Late Antiquity

Lorenzo Bondioli

I was born in Rome, Italy, and grew up there, except from some childhood years spent in Alexandria as a latecomer to the Italian diaspora in Egypt. 

After surviving the bureaucratic nightmare that is Italian university, I moved onto Oxford, UK, where I obtained a master’s in Late Antique and Byzantine Studies. I arrived in Princeton in 2013, not really knowing what to expect from American academia, but firmly resolved to write a dissertation on Arab-Byzantine relations in the Central Mediterranean.

Walter F. Beers

As a student of the late antique and early medieval East Roman Empire, I gravitate towards political history and history of religion. My particular interests include ecclesiastical politics, schism and religious violence, conversion and missionary initiatives, and frontier studies. I also maintain an interest in trans-eurasian trade and silk road studies. I work with Greek, Syriac and Latin sources, but I am currently studying Arabic and classical Armenian.

Skyler Anderson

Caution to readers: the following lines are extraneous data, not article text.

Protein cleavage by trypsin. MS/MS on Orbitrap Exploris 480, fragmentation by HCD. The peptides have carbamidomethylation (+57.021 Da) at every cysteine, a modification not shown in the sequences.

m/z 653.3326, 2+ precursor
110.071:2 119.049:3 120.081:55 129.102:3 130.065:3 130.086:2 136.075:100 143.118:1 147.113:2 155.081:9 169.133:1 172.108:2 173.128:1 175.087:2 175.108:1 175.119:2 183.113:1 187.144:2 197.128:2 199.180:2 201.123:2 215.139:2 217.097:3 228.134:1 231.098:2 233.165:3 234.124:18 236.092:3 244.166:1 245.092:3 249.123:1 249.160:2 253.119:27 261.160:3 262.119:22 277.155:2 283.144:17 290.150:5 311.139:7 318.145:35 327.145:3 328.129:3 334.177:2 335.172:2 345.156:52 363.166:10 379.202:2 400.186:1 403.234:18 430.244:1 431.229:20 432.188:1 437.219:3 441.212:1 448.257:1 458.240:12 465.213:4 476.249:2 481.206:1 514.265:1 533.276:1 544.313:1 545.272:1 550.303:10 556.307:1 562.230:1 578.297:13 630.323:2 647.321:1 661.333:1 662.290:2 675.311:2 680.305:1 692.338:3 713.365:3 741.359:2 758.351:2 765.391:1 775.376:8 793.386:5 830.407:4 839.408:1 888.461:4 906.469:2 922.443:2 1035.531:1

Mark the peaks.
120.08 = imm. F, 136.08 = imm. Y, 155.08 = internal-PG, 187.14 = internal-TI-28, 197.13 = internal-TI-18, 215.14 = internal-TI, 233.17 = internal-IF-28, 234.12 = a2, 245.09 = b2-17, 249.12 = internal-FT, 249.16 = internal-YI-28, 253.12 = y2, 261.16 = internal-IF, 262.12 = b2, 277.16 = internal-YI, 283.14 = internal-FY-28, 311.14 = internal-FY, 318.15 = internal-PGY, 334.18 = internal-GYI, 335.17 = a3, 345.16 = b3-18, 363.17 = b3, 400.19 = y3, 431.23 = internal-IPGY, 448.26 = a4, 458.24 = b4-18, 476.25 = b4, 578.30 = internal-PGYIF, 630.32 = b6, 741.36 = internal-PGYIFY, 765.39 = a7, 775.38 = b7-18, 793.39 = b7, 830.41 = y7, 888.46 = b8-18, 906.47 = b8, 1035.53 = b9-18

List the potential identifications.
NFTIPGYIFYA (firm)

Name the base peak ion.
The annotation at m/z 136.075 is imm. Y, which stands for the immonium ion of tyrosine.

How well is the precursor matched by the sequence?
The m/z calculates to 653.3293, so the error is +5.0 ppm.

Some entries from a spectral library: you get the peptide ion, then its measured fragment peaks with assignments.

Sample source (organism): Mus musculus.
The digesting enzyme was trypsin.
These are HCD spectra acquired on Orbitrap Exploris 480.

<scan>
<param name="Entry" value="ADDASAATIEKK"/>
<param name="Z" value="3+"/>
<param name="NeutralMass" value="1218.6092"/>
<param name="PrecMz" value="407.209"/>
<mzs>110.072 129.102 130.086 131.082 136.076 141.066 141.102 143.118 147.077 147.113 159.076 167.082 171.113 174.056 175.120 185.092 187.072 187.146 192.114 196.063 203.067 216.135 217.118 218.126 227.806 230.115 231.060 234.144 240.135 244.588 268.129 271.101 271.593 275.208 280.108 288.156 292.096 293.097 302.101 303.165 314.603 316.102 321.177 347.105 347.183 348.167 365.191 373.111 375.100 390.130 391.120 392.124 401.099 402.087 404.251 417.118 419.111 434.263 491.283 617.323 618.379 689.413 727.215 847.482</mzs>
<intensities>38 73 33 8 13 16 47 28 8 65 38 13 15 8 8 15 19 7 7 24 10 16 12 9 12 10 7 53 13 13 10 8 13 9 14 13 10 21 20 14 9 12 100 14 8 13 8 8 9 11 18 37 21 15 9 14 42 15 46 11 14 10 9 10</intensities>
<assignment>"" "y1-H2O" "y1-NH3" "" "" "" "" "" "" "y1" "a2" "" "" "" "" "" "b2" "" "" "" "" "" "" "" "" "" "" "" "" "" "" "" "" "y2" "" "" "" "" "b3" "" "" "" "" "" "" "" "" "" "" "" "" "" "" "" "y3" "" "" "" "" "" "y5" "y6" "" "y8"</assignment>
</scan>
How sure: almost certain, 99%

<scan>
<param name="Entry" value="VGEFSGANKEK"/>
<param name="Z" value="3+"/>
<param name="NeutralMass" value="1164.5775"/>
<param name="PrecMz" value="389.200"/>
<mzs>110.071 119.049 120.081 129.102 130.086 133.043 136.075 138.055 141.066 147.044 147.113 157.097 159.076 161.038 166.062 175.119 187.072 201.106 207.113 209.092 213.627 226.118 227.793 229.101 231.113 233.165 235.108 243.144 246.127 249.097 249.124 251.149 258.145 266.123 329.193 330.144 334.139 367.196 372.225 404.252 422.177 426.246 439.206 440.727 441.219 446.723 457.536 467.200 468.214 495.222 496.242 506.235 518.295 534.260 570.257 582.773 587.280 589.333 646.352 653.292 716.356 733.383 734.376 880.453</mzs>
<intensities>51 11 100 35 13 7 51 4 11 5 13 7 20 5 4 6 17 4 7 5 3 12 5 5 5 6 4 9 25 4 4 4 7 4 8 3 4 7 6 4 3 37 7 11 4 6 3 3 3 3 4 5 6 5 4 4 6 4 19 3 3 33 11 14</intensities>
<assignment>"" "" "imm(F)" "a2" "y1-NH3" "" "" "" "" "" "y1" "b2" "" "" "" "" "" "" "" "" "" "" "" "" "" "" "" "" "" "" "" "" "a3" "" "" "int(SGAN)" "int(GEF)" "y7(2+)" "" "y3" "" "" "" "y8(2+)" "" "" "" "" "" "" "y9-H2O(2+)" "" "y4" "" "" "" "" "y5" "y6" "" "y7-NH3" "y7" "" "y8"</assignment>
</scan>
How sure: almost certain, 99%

I am a cultural historian of the Middle East. My work broadly investigates the emergence of Islamic civilization from Late Antiquity. I work with whatever material I can find, including chronicles, legal texts, literature, letters, hagiography, and scripture. My historical comfort zone ranges from the 1st/7th  century to the 7th/13th, but I do not see my work as chronologically limited if telling a good story takes me beyond the Middle Ages.

Jack Tannous

I am interested in the cultural history of the eastern Mediterranean, especially the Middle East, in the Late Antique and early medieval period. My research focuses on the Syriac-speaking Christian communities of the Near East in this period, but I am interested in a number of other, related areas, including Eastern Christian Studies more broadly, Patristics/early Christian studies, Greco-Syriac and Greco-Arabic translation, Christian-Muslim interactions, sectarianism and identity, early Islamic history, the history of the Arabic Bible, and the Quran.

Peter Brown

Peter Brown, the Philip and Beulah Rollins Professor of History, is credited with having created the field of study referred to as late antiquity (250-800 A.D.), the period during which Rome fell, the three major monotheistic religions took shape, and Christianity spread across Europe. A native of Ireland, Professor Brown earned his B.A. in history from Oxford University (1956), where he taught until 1975 as a Fellow of All Souls College. He joined the Princeton faculty in 1986 after teaching at the University of London and the University of California, Berkeley.

Pages

Subscribe to RSS - Late Antiquity